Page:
The vestiges of the Roman Empire continue to evoke wonder. Remnants from this era have been extensively documented and, although exhaustively studied, questions still abound surrounding many aspects of daily life in those days. One of the most curious is why, especially during the early imperial period, the Romans used asymmetrical dice.
Brainteaser 1: Asymmetric shapes
The human eye is able to distinguish the difference in size between two objects (e.g. two stripes or edges) when the variation between them is 5% or more. This is the case for the edges of the asymmetric shapes included in this challenge and that you should therefore be able to distinguish: which ones are not square?
Hypotheses for all tastes
The propensity to use these unique lopsided cubic pieces has generated various hypotheses, although historians and anthropologists have settled on three main ones:
- The cultural hypothesis argues that the taste for lopsided dice would be a form of tradition or cultural heritage from pre-Roman times, a way of honouring and remembering the peoples who preceded the Romans, their ancestors.
- The unintentional or technical hypothesis states that the prevalence of asymmetrical dice in this period would be a consequence of both the limitations imposed by the materials used for their manufacture—usually bone, wood, metal or clay—and the lack of skill or practice of the craftsmen. This explanation is difficult to support since, on the one hand, these limitations are not observed in other pieces and objects made with the same materials, and on the other, because there are also symmetrical dice dating from the same period.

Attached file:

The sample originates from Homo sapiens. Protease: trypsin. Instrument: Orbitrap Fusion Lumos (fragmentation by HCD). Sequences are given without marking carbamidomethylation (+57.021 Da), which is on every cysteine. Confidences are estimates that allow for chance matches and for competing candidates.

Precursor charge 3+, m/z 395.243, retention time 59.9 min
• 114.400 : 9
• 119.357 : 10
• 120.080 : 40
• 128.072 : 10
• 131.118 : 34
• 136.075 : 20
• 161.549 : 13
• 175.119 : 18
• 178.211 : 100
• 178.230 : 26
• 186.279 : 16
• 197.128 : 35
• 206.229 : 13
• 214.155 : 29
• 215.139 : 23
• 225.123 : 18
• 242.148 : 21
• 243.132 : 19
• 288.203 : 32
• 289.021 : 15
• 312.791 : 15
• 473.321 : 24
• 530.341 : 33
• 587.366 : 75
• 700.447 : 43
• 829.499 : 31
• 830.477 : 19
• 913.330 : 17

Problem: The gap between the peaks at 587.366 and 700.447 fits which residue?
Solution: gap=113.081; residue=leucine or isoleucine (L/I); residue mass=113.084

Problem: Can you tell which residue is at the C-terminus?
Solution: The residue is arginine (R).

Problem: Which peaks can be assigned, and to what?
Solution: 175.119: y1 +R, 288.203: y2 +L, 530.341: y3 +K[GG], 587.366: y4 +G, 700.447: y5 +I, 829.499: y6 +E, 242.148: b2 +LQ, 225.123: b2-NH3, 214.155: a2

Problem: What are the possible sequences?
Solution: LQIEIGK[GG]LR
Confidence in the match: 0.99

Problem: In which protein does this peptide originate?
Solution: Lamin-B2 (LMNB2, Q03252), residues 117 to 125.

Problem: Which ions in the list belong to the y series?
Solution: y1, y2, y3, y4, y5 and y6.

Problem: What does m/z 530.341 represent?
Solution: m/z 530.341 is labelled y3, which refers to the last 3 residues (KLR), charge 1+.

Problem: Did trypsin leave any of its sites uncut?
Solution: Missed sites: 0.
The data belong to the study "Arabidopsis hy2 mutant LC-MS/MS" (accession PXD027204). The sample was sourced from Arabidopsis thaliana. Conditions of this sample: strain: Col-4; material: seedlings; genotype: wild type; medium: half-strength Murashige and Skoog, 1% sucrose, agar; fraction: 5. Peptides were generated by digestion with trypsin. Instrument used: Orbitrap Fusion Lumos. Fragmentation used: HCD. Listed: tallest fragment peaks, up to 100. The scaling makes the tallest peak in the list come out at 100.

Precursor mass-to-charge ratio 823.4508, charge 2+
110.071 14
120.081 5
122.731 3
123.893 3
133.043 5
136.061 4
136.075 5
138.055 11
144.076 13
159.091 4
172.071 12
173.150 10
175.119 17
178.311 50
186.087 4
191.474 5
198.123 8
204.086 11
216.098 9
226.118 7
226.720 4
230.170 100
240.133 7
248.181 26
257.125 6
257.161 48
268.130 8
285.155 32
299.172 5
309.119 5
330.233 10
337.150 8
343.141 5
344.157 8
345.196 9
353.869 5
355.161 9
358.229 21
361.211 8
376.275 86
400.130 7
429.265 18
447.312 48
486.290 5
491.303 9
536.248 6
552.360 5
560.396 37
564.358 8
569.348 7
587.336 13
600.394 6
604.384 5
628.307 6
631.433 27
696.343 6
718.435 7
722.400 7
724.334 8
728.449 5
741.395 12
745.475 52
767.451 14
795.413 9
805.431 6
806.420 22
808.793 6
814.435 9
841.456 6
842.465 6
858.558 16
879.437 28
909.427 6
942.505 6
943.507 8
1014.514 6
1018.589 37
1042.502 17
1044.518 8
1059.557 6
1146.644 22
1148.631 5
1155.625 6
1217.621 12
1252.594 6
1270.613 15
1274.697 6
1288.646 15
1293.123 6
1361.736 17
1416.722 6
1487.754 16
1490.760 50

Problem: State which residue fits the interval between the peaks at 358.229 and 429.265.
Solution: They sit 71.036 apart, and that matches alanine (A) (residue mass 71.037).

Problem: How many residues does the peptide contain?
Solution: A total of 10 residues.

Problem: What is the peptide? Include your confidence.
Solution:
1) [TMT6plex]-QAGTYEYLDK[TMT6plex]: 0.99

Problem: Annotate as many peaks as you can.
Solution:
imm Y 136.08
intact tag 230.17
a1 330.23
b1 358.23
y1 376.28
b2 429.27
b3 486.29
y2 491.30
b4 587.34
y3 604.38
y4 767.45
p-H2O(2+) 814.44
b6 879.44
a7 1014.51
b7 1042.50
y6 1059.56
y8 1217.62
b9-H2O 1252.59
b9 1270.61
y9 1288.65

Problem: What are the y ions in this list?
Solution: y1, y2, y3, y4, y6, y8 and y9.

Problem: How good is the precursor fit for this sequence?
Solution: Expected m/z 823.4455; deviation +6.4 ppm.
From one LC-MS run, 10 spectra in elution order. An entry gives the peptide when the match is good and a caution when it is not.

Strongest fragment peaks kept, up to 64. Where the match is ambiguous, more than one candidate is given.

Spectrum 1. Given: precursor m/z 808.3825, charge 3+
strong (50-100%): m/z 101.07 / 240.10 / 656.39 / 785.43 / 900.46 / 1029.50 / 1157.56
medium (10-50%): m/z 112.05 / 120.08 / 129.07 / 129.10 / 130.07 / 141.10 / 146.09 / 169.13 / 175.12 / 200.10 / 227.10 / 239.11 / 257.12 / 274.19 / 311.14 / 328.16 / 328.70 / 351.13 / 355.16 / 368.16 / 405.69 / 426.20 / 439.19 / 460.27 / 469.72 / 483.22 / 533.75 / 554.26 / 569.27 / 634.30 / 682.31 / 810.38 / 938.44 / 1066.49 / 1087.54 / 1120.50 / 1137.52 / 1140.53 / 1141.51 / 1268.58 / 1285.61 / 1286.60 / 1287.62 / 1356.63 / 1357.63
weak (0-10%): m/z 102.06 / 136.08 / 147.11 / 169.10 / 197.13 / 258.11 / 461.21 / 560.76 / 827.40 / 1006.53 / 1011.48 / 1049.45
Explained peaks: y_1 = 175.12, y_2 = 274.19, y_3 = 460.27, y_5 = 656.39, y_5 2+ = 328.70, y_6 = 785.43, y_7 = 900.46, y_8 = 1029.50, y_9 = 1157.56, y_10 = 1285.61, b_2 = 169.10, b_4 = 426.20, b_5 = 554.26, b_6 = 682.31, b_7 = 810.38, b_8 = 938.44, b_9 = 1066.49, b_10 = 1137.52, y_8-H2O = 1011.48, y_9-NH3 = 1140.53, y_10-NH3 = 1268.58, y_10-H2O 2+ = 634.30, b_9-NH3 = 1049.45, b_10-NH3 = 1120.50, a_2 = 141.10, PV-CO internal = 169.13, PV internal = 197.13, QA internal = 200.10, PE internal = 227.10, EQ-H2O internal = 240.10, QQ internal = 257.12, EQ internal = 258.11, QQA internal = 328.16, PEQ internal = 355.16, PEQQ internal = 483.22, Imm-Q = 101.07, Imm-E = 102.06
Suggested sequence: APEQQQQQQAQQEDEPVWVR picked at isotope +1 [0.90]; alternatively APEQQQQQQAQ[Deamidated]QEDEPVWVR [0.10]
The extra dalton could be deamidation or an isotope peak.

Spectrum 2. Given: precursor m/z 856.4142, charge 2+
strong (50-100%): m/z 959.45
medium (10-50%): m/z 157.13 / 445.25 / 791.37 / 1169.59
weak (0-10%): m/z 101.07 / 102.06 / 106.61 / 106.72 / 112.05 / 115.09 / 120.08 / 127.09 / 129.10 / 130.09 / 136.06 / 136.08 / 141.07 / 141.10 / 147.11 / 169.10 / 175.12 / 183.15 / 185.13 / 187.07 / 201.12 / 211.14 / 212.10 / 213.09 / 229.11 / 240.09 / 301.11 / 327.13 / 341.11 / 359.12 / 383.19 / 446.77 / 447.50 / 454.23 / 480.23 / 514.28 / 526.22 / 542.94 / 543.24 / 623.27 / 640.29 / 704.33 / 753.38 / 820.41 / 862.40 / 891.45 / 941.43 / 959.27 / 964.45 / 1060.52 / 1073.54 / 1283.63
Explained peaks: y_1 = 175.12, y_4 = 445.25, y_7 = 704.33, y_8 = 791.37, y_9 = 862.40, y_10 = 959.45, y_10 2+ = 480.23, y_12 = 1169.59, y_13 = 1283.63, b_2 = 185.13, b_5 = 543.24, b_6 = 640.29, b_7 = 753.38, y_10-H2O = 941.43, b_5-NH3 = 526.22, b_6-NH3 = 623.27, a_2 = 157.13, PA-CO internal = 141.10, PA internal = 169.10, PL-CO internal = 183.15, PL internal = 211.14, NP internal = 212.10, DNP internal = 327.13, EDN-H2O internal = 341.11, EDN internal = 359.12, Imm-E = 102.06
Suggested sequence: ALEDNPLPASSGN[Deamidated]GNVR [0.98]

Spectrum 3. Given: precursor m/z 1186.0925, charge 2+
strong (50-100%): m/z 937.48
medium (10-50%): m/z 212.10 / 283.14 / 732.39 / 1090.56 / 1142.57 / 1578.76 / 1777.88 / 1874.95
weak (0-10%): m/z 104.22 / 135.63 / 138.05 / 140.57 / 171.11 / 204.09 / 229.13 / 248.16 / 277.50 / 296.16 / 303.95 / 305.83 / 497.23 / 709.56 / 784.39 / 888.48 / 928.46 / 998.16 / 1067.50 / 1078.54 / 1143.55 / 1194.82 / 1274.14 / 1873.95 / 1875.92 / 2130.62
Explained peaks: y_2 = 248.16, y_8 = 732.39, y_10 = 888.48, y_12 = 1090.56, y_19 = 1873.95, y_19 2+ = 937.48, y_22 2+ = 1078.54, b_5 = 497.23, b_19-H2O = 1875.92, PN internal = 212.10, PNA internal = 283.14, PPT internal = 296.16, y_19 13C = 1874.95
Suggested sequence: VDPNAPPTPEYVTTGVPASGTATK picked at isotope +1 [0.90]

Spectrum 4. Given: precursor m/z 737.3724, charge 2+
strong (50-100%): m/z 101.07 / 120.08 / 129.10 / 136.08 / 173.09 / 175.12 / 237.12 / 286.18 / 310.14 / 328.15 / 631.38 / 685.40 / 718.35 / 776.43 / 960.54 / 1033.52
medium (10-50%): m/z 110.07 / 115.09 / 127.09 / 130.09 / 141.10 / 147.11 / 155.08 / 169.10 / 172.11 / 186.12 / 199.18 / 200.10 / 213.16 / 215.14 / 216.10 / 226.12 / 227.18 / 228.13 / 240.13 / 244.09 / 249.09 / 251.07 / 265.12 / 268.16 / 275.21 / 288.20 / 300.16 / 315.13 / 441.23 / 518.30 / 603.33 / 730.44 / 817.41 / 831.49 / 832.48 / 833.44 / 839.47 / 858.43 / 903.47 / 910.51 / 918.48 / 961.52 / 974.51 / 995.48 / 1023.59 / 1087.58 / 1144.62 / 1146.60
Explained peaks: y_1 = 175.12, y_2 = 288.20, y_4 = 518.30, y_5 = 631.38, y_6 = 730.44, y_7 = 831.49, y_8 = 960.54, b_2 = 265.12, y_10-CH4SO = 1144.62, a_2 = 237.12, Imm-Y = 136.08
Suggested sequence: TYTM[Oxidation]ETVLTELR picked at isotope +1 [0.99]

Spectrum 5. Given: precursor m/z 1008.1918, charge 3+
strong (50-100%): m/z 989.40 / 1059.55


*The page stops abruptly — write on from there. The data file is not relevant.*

- Finally, there is the intentional or probabilistic hypothesis—the most widely accepted—which explains that the asymmetry was not only intentional and sought after, but that it had a specific function: that of favouring certain rolls or values (and specifically the 6), an important aspect in divinatory practices based on the throwing of dice and also in gambling. This argument is supported both by mathematical models and experimental probabilistic studies that show that the lopsided configuration favours the probability of the values of the faces with the largest surface area—the greater the ratio between the largest axis and the other two equal axes, the more likely it is.
Brainteaser 2: Roman ones
One of the most popular dice-based logic problems is known as “polar bears hunt seals” (or alternatively “petals around roses“). Here we present a Roman variant. The challenge is to find out what the response of a citizen of the Roman Empire would be.
A new study, a new approach
A recent study offers a new approach to this Roman predilection for asymmetrical dice. To validate the probabilistic hypothesis, the researchers required a group of volunteers uninformed about the object of the experiment to label with dots replicas of Roman lopsided dice, following the usual configuration—already adopted in Roman times—in which the values of the opposite sides must add up to 7 (1-6; 3-4; 2-5). As the volunteers had no incentive or preconditioning to favour one number or the other, the authors of the study expected the labelling to be, on average, random. To their surprise, they found that the volunteers preferred to place the number 6 on the longer side, replicating the Roman pattern. When asked why, the answer was as logical as it was surprising: it is easier to paint the largest number of dots on the side with the largest surface area. Paradoxically, this explanation reinforces and nuances the least valued hypothesis, that of technical limitation.
Brainteaser 3: Five Roman dice
And now what would be a Roman’s solution to these dice rolls of five in five?